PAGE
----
Solar System Chatter

An Ocean Under Pluto’s Heart

NASA/APL/SwRI
NASA/APL/SwRI
Could it really be possible that Pluto, orbiting so far from the warmth of the sun, might have a liquid ocean? Scientists at Brown University have come up with a fantastic scenario that helps explain some characteristics of the dwarf planet observed by NASA’s New Horizons. The team, using computer models from New Horizons data, suggest that a massive impact created Sputnik Planum, a 900-km basin that makes up the western lobe of the “heart” seen in the first photos returned from the spacecraft. The impact would have been so hard that when the surface rebounded, it pulled up material from Pluto’s interior—not just any material, but liquid water, which is denser than the ice that had been on the surface and largely blasted away from the impact. If enough water was pulled up, it would create a “positive mass anomaly” at Sputnik Planum—precisely what the data suggests, because Pluto is tidally locked with its moon Charon along an axis that goes through the basin. If this is all correct—that a liquid ocean sits underneath Pluto’s heart—it would be about 100-km deep.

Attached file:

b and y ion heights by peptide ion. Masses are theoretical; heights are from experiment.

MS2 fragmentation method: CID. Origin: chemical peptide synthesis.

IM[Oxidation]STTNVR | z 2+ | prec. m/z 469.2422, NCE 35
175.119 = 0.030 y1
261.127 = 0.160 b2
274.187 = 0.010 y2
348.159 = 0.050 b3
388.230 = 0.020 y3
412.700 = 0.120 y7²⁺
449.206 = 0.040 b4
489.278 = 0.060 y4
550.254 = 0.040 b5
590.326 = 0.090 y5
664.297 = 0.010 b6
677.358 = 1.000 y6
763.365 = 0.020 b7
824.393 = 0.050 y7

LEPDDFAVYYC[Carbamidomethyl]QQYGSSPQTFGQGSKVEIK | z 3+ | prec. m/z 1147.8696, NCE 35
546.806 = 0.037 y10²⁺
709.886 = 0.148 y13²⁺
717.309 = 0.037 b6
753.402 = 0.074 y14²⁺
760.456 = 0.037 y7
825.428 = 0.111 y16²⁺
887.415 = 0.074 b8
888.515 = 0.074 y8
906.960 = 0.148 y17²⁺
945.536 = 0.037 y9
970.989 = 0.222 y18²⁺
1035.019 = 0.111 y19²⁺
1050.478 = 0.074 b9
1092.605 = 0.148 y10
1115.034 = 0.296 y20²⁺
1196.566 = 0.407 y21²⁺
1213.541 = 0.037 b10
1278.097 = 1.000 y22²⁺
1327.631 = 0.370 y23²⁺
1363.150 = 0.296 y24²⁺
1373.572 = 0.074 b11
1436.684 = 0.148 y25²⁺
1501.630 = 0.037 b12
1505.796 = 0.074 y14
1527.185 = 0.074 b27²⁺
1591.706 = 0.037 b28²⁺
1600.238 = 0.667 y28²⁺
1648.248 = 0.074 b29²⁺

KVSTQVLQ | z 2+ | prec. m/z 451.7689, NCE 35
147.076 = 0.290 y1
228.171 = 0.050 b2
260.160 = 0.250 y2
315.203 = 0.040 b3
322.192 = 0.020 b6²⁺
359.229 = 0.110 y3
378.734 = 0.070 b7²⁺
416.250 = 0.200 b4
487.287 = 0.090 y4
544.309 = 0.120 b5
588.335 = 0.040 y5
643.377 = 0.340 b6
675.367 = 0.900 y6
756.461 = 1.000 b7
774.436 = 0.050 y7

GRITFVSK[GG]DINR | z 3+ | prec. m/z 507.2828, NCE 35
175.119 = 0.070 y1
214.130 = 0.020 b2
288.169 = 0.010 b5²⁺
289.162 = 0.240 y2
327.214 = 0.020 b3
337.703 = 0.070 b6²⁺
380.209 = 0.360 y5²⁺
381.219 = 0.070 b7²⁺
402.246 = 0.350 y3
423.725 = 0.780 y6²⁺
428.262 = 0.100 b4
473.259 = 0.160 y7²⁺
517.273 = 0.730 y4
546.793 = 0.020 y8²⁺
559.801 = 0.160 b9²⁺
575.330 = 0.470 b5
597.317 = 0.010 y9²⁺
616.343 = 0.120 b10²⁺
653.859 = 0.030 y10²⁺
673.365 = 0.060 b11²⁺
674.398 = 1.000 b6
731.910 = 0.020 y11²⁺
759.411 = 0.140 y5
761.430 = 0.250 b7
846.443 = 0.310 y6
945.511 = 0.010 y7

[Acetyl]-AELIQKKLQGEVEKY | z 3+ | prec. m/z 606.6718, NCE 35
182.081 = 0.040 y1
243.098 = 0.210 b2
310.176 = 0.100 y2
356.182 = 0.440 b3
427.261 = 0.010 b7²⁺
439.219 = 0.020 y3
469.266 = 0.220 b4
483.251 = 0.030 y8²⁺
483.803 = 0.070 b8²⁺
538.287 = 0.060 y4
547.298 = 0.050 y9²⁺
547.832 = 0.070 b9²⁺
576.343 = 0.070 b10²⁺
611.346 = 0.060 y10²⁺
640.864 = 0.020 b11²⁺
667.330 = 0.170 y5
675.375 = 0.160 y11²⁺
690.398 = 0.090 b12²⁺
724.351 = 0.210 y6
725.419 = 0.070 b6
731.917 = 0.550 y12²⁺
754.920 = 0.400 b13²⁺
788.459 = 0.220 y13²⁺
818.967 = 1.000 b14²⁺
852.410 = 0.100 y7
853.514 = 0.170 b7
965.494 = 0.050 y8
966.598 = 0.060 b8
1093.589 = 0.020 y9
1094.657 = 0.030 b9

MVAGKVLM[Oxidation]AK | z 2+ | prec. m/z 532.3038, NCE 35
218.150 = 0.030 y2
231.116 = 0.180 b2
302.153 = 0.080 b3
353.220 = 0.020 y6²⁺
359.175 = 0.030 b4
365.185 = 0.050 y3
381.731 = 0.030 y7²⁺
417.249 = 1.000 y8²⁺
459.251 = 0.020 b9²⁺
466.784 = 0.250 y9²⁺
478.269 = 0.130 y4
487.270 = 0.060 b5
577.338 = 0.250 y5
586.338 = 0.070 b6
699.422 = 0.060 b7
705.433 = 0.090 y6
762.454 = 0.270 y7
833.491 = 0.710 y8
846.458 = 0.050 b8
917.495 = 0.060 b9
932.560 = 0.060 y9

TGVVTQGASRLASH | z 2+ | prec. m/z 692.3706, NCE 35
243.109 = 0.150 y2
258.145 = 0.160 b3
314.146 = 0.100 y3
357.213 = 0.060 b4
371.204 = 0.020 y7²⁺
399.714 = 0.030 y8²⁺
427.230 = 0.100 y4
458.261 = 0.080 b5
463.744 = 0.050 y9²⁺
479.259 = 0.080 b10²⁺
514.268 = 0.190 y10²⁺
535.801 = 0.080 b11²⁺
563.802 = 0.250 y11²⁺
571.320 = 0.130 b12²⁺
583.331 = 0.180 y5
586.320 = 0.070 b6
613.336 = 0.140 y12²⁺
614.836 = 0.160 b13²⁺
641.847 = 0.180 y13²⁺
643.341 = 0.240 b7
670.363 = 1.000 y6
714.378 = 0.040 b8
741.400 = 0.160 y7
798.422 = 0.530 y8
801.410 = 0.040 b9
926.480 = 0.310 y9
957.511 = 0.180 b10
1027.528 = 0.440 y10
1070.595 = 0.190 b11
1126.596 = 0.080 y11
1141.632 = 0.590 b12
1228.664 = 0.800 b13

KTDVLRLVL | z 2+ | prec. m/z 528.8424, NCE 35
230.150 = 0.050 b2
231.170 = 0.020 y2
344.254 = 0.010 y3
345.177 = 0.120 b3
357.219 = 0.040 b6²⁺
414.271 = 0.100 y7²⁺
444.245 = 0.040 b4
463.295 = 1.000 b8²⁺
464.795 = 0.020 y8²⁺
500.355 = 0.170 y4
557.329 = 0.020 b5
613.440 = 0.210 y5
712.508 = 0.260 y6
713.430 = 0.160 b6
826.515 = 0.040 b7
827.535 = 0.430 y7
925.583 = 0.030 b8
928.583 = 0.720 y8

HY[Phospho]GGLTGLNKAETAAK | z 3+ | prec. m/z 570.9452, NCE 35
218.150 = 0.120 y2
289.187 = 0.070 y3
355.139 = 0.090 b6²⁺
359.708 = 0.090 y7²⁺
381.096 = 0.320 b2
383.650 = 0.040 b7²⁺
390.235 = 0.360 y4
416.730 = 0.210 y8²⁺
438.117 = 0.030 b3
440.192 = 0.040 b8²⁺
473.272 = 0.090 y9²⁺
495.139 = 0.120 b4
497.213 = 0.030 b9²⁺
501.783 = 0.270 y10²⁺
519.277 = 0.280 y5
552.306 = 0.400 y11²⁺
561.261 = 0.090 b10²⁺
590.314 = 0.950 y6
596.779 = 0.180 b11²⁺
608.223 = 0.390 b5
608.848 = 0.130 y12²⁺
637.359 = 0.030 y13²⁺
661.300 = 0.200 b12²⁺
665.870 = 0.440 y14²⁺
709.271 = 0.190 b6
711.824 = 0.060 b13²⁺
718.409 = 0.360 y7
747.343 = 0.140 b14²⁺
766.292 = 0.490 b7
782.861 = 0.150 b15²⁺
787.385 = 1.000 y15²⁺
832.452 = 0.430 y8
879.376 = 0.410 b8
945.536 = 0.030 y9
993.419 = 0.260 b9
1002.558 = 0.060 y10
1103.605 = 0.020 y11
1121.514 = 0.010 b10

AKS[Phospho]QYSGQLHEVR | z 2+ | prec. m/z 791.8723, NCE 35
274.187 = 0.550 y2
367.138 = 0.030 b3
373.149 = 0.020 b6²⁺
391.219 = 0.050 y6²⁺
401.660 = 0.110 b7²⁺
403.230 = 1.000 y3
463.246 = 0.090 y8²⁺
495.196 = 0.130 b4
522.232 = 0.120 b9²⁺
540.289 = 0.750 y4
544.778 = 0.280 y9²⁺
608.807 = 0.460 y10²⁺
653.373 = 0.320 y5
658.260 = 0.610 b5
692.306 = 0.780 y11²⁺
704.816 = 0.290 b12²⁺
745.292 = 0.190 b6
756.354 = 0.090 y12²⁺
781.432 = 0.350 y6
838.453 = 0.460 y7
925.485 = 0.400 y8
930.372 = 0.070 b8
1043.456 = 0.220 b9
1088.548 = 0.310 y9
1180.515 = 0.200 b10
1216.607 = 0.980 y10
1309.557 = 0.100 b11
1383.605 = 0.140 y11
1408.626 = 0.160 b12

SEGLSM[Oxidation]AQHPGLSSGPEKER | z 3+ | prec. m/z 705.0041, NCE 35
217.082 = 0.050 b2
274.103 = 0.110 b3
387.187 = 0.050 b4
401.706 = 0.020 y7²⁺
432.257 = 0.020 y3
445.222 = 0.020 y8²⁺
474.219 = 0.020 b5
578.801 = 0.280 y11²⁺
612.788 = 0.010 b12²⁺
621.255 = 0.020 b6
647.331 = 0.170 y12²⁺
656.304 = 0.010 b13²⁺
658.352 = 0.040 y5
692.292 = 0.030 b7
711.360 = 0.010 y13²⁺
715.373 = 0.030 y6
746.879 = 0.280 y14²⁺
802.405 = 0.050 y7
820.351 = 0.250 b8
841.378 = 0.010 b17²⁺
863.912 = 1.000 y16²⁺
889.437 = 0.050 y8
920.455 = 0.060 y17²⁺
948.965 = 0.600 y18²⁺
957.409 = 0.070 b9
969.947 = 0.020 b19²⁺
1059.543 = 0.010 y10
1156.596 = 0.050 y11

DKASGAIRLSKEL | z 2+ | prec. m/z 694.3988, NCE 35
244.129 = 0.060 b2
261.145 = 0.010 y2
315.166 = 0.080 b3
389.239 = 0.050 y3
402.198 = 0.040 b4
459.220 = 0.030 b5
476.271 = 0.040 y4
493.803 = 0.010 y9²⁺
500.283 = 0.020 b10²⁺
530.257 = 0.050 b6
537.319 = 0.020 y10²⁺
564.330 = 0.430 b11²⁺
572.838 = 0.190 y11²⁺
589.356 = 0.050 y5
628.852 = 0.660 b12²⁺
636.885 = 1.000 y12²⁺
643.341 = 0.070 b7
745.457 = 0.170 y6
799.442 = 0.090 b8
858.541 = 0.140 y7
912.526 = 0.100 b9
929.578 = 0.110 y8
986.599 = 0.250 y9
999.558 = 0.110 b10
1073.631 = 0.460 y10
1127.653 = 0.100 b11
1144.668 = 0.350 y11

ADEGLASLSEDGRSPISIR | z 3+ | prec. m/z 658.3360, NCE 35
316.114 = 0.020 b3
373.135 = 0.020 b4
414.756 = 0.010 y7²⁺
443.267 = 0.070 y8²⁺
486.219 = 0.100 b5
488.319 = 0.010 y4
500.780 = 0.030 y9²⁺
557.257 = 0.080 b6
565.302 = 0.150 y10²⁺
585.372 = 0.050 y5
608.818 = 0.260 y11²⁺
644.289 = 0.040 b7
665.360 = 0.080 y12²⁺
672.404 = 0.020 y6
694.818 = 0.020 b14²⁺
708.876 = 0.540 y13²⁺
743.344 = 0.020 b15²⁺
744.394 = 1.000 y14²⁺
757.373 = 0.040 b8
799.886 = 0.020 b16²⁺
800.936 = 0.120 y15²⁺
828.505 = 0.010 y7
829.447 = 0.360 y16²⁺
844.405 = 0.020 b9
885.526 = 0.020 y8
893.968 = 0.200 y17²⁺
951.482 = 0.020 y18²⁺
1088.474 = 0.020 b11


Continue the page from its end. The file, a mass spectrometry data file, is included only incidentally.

Heather Goss is the Departments Editor at Air & Space.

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